Arctic tent

“I am worried from a standpoint of I don’t want us to go to some type of shooting match with Russia because I’m going to lose friends and people are going to die,” Mike Brown, the USS Hampton’s commanding officer, told Hemmer from aboard the submarine. “But I think this U.S. submarine force is ready if that’s what we’re called to do.”

But Russia isn’t the only threat looming in the region, with Hemmer noting that China has recently been trying to gain its own foothold in the Arctic. Similar to its controversial military bases that have popped up in the South China Sea, China has established a science lab in the Arctic that Hemmer noted could be used to facilitate transit, mine for resources, and serve as a base for its own military operations.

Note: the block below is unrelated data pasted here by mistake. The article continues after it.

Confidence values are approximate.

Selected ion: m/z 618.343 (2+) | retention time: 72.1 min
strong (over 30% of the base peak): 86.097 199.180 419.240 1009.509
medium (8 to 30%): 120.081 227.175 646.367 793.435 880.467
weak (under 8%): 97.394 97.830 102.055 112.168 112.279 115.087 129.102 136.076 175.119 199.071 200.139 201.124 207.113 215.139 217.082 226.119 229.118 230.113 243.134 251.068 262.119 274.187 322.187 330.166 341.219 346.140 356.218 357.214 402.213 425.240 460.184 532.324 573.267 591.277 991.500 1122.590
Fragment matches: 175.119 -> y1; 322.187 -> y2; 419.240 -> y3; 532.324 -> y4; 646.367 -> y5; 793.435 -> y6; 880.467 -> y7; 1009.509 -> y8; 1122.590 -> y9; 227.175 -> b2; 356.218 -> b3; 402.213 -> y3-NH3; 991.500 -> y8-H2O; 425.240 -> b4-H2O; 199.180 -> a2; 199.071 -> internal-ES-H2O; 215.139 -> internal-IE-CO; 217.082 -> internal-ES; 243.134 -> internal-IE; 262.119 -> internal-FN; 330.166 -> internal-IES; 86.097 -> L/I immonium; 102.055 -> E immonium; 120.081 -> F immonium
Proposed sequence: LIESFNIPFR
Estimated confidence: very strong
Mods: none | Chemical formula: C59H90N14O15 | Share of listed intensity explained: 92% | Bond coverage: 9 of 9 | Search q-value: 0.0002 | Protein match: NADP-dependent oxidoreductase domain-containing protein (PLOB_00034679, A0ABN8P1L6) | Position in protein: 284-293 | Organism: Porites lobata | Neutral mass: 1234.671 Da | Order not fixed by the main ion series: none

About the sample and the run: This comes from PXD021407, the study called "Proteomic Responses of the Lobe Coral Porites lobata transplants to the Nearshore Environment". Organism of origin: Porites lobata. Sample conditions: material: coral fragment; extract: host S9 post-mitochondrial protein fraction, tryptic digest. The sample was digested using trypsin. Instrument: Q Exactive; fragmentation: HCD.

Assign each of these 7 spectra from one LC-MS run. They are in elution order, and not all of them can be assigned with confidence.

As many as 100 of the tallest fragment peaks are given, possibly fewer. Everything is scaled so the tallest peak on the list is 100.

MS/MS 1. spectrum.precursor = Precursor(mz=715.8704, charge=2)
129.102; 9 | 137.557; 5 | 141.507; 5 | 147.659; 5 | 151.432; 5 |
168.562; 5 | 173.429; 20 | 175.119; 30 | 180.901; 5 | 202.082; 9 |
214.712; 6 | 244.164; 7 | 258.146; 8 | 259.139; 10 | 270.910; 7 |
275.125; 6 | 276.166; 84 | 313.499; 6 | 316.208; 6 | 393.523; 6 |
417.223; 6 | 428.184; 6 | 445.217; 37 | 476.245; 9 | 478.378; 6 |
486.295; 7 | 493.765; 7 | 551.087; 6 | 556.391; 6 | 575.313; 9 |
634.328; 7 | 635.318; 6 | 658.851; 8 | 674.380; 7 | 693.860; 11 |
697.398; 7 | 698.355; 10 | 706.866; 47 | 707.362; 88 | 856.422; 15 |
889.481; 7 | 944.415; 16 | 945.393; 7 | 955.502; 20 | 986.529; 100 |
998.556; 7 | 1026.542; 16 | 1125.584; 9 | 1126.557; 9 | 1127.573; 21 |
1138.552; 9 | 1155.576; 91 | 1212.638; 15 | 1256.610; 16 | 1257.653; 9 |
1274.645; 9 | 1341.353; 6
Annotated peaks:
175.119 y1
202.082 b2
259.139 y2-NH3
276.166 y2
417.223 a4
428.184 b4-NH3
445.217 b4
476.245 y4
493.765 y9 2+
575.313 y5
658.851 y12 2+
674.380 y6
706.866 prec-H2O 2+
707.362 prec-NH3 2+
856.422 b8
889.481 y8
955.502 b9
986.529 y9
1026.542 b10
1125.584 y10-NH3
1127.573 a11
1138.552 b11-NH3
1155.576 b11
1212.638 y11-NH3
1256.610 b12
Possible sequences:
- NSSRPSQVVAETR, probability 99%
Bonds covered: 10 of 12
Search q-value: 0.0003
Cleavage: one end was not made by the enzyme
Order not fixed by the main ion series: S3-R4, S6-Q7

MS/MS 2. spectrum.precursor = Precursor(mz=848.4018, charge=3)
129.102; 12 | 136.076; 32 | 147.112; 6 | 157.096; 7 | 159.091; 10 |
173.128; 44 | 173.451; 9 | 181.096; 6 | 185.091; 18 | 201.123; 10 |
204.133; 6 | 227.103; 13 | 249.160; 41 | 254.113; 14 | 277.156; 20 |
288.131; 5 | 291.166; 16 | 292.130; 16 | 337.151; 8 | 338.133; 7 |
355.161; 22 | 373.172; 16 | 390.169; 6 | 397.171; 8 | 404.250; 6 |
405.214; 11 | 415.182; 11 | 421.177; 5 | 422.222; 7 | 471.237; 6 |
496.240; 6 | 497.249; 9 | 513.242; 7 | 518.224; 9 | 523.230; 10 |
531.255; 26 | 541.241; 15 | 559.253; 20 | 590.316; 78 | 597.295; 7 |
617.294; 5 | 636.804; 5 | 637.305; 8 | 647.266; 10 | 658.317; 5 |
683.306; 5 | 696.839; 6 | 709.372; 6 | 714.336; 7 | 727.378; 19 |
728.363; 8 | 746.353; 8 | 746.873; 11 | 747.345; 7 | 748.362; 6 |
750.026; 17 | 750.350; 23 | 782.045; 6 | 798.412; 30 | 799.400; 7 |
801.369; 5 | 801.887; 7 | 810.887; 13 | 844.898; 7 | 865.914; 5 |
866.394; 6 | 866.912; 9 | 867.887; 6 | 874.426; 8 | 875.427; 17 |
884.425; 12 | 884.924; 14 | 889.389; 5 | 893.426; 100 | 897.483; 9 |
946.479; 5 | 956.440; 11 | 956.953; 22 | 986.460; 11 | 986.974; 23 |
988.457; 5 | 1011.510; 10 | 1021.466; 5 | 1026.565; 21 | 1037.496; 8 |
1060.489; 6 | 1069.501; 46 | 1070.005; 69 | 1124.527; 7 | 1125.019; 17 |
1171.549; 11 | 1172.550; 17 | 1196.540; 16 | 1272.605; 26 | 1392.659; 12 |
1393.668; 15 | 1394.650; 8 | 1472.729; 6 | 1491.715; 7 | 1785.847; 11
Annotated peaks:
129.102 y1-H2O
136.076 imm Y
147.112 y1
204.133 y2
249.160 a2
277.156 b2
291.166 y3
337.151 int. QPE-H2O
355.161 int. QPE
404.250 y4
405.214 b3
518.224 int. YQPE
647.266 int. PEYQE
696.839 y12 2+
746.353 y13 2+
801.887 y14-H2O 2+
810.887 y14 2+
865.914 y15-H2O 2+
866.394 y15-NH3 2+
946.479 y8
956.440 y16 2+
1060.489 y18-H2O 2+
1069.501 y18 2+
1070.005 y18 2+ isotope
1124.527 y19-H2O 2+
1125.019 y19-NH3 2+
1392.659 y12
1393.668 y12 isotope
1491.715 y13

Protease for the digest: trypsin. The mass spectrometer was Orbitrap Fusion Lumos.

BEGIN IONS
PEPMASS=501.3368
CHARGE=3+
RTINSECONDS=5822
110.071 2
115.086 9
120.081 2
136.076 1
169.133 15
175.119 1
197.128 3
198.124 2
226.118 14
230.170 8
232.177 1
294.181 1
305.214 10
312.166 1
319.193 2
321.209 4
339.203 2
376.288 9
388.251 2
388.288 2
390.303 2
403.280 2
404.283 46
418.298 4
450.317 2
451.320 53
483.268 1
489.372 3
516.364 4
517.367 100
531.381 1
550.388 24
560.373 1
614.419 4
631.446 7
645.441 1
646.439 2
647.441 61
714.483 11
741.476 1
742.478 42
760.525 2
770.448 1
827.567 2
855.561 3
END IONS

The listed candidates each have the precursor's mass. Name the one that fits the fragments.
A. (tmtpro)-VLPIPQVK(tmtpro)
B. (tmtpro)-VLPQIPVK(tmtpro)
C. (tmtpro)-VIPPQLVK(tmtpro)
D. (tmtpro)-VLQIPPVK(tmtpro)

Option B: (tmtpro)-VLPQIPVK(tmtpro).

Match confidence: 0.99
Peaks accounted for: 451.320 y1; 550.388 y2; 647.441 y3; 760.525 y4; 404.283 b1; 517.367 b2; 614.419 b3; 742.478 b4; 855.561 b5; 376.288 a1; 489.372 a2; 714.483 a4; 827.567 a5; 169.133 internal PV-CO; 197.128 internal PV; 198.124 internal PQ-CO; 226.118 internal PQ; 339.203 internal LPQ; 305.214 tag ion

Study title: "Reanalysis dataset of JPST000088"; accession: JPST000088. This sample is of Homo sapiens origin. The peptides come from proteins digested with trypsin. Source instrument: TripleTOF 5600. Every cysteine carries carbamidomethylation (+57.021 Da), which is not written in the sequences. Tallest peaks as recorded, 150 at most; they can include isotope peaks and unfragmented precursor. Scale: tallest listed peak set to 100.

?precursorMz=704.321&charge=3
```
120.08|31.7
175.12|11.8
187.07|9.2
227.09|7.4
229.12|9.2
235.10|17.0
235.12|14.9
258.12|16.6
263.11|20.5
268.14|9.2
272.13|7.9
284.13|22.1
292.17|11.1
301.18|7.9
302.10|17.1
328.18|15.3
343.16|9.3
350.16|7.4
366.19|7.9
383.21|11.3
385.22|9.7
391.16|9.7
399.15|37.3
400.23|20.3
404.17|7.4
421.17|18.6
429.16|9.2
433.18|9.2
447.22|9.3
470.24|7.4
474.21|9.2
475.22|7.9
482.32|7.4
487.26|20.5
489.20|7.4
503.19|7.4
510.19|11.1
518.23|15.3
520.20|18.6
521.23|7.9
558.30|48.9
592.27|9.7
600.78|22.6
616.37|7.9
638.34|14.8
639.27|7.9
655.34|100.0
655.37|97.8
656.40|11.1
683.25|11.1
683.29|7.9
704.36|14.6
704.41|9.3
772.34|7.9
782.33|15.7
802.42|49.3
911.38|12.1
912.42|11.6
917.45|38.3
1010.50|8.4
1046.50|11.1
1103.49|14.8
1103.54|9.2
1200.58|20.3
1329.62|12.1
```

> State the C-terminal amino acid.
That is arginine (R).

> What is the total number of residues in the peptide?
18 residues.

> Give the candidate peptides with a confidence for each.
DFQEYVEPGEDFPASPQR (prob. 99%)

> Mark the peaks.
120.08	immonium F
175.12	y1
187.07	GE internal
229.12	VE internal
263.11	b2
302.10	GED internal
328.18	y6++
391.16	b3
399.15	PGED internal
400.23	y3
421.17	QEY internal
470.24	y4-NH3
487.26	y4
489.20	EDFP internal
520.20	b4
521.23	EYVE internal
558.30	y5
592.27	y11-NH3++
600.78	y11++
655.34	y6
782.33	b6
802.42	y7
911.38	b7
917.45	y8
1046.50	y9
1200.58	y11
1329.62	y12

Unlike Russia, which has been operating militarily in the Arctic for generations, China declared itself a “near-Arctic state” in 2018, a sign of the country’s growing ambitions around the globe.

Northern Lights in Arctic

Given Russia’s claims to the region, the potential for increased trade or resource exploration, and China’s growing ambitions, the U.S. Navy’s mission in the Arctic is likely to become even more vital in the coming years.

Military operations such as this will also continue to send a vital message to the world and Putin, Caudle told Hemmer, signaling America’s continued commitment to free and open seas.

“I hope it sends a message to him that we take this area very seriously too, and that we’re not going to stand by and allow any nation to operate up here if their intentions are not to allow for it to remain free and open,” Caudle said.